In use, the handle portion 26 of the protector cap 10 is first compressed and then inserted, either manually or by means of appropriate machinery, over the projecting neck portion 20 of a container port. When the protector cap is seated with the projecting edges of neck portion 20 abutting the closed end of recess 25, the compressive force on the handle portion 26 is released and the wall 28 attempts to return to its original non-compressed shape. The resulting partial vacuum formed within chamber 27 coupled with a slight interference fit holds the protector cap in position. Since the air trapped in the chamber can freely expand, it will not force the cap out of its seated position during subsequent heat-sterilization.
In removing the protector cap, the user grasps the cap by handle portion 26 and pulls the cap away from the container port. If the seal is still intact, a "pop" sound will be heard as the seal is broken, thus assuring the user of the integrity of the seal. Once the cap has been removed a cannula may be inserted through wall portion 17, the bore 21 being dimensioned to maintain a tight contamination-free seal.
Thus, an improved protector cap for an intravenous fluid container has been realized which provides improved sealing and is more convenient to install and remove. Since the protector cap does not require a large interference fit, it may be easily installed by means of automatic assembly apparatus. Furthermore, since pressure within the cap is decreased instead of increased, unlike prior art designs, there is no tendency for the cap to be forced off the container by expansion of trapped air during subsequent autoclaving, and a definite "pop" sound is produced as the cap is removed to assure the user of the integrity of the seal.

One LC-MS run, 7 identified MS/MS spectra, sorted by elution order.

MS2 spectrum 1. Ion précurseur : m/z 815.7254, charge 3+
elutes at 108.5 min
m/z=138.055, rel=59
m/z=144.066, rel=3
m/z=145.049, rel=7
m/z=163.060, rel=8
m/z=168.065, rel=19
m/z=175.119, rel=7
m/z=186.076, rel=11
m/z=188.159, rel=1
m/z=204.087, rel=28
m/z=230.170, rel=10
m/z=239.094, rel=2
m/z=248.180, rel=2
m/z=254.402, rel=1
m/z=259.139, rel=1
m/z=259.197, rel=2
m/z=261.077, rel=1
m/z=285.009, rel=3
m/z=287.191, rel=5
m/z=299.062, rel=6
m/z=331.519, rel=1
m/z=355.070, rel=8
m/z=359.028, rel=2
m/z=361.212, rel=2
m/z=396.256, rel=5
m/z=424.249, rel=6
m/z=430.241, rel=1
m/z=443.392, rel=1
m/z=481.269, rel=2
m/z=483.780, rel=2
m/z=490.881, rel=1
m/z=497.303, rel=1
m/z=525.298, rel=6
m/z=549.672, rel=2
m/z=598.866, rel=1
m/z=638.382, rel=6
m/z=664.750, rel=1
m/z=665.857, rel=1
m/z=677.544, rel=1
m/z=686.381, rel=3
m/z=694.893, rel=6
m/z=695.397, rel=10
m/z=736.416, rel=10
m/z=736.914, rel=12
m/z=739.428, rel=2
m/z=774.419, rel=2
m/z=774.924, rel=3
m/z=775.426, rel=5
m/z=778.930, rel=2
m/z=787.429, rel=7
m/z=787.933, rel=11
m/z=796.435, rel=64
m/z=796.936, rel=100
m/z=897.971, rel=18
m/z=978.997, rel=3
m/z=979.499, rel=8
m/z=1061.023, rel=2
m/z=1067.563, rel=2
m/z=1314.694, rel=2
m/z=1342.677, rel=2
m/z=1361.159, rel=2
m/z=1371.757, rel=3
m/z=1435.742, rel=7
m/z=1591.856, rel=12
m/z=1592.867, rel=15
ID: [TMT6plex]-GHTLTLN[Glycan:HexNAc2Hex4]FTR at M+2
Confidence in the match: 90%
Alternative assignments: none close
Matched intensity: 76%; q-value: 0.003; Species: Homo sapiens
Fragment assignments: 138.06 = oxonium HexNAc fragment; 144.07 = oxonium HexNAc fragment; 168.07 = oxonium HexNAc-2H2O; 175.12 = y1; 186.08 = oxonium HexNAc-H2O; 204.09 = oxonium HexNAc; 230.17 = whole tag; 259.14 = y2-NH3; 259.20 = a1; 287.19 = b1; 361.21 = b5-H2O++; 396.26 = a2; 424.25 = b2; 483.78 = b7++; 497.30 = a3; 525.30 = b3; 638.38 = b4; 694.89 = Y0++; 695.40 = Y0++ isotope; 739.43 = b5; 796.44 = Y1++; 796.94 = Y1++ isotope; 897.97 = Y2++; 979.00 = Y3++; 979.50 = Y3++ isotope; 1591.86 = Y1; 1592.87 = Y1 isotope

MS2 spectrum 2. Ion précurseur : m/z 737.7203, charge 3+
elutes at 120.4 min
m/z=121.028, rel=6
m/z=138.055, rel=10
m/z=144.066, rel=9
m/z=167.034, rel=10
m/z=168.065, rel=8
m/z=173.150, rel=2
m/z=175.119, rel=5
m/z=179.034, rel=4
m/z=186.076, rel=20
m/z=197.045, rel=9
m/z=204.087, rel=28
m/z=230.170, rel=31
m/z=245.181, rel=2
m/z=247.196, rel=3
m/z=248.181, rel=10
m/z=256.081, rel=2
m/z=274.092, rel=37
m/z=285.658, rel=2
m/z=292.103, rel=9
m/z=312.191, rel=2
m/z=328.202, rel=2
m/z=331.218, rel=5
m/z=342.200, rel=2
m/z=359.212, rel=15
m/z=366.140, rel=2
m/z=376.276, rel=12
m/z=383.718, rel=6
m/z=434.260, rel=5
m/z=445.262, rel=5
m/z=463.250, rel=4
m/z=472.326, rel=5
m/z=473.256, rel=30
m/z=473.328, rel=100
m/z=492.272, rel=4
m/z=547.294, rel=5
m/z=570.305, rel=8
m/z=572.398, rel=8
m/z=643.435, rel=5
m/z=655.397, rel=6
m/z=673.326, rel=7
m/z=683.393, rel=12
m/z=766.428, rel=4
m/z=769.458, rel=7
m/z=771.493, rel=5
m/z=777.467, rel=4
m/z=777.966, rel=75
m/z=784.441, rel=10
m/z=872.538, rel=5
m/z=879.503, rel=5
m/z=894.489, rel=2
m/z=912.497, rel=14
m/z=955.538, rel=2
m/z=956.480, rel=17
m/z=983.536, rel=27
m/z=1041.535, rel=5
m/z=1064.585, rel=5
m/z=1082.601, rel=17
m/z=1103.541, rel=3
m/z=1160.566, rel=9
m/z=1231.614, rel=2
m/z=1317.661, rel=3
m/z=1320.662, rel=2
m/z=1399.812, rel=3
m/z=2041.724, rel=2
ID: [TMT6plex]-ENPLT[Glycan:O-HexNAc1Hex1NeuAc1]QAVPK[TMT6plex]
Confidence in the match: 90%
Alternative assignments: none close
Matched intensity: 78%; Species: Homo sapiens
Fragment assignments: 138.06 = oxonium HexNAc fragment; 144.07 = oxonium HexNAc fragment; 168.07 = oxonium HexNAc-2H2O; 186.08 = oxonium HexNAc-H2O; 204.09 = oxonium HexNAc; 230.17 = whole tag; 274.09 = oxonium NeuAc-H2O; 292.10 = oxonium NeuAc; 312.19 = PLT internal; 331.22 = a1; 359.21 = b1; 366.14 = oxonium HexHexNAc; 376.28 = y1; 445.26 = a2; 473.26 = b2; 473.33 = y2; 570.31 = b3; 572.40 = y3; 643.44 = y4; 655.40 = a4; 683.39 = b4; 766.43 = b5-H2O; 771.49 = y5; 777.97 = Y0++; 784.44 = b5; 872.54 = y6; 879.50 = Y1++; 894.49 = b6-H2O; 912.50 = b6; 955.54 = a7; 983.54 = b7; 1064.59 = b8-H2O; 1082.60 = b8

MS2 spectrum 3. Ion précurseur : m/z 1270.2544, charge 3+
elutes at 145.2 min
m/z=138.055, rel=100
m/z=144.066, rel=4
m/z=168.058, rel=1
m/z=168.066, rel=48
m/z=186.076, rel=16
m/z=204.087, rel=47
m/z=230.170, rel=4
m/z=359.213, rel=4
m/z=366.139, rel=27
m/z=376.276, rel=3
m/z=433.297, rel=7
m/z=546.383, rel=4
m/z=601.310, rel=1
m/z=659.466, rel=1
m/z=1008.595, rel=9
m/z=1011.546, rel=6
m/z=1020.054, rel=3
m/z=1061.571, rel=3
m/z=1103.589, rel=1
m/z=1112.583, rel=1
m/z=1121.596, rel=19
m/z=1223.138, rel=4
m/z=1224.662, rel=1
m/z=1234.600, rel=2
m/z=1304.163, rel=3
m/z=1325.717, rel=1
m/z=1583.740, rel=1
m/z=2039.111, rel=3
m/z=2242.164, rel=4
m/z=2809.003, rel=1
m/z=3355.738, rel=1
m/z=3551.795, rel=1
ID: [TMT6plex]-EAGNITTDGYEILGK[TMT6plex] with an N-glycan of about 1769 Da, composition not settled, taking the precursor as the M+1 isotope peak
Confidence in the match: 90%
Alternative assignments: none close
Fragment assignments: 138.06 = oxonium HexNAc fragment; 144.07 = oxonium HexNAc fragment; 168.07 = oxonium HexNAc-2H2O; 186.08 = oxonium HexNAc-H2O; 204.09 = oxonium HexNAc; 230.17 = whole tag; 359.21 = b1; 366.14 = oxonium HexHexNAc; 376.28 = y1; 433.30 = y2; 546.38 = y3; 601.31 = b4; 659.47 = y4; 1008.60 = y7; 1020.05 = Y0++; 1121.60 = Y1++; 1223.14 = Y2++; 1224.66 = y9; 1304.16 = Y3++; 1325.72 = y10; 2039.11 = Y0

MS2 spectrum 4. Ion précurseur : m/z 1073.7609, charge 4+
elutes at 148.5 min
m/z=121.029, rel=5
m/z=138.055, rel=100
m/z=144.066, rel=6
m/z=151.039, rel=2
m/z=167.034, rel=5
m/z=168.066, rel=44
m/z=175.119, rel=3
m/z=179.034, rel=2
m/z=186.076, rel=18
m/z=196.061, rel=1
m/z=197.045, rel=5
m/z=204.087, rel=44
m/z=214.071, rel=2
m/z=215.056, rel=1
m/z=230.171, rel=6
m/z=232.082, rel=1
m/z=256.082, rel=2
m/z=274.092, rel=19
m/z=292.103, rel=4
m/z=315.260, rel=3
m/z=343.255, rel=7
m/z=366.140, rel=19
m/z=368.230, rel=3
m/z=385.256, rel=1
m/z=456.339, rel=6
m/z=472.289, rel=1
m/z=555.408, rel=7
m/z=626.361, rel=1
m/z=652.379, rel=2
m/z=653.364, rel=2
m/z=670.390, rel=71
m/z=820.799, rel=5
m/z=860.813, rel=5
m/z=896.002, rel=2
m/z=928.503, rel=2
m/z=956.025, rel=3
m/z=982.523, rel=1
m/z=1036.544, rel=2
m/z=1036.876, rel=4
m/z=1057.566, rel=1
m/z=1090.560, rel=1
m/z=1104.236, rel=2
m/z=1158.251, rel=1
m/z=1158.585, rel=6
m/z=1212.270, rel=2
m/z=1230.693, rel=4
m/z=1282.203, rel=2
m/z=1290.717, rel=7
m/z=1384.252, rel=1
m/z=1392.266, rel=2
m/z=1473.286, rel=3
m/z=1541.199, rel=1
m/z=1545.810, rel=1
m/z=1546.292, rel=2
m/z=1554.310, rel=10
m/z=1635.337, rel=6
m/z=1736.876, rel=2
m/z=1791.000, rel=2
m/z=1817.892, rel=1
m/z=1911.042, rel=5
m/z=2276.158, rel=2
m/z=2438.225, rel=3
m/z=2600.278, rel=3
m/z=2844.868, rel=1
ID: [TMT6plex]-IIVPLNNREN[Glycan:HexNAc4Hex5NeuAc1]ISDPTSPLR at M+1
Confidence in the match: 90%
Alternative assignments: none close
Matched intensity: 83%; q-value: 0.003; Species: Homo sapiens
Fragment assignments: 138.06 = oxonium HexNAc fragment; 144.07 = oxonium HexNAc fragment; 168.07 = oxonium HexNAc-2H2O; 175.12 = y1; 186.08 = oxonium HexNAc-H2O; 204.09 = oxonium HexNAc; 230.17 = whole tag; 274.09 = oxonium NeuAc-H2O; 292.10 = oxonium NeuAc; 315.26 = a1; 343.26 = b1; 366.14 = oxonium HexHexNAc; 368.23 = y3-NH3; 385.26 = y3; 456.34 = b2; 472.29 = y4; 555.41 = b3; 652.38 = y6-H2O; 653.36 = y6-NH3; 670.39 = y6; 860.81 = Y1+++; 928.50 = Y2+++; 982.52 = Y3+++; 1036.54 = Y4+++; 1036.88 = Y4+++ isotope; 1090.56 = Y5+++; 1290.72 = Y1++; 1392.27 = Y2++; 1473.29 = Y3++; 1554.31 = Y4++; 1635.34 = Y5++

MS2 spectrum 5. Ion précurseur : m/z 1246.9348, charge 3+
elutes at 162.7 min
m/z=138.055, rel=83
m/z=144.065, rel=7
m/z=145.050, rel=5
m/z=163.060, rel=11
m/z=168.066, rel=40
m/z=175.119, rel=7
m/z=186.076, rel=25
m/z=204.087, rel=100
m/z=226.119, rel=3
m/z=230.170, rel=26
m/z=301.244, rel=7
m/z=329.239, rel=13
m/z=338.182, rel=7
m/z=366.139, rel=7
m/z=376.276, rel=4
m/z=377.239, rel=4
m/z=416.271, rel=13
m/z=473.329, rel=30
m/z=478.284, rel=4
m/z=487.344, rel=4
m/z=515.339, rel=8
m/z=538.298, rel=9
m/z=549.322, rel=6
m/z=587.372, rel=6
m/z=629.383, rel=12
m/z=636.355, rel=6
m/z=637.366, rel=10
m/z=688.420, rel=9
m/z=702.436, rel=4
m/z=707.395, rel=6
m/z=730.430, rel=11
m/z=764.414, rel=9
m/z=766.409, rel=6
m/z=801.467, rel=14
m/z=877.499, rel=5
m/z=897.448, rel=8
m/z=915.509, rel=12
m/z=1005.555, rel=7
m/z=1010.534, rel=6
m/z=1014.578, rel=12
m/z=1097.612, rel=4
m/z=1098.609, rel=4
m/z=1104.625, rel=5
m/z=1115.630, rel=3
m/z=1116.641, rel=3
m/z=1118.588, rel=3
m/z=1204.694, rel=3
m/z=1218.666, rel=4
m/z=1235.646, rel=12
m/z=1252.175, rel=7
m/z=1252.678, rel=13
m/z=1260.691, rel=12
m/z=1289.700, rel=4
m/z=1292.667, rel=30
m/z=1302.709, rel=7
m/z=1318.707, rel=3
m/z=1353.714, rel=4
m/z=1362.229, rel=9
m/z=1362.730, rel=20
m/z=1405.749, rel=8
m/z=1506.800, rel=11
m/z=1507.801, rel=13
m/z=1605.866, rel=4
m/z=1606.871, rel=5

It will be appreciated that other constructions are possible for the protector cap. For example, the handle portion 26 can be enlarged to a diameter greater than the base portion 29 to provide a greater compressible volume in chamber 27 than that provided with the alternate embodiment shown in FIG. 5.
While particular embodiments of the invention have been shown and described, it will be obvious to those skilled in the art that changes and modifications may be made without departing from the invention in its broader aspects, and, therefore, the aim in the appended claims is to cover all such changes and modifications as fall within the true spirit and scope of the invention.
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|U.S. Classification||215/250, 383/80, 383/22, 215/305, 215/320, 604/257|
|International Classification||A61M1/02, B65D47/12, A61J1/10, B65D41/22|
|Cooperative Classification||B65D41/225, A61M1/02, B65D41/22|
|European Classification||B65D41/22B, B65D41/22, A61M1/02|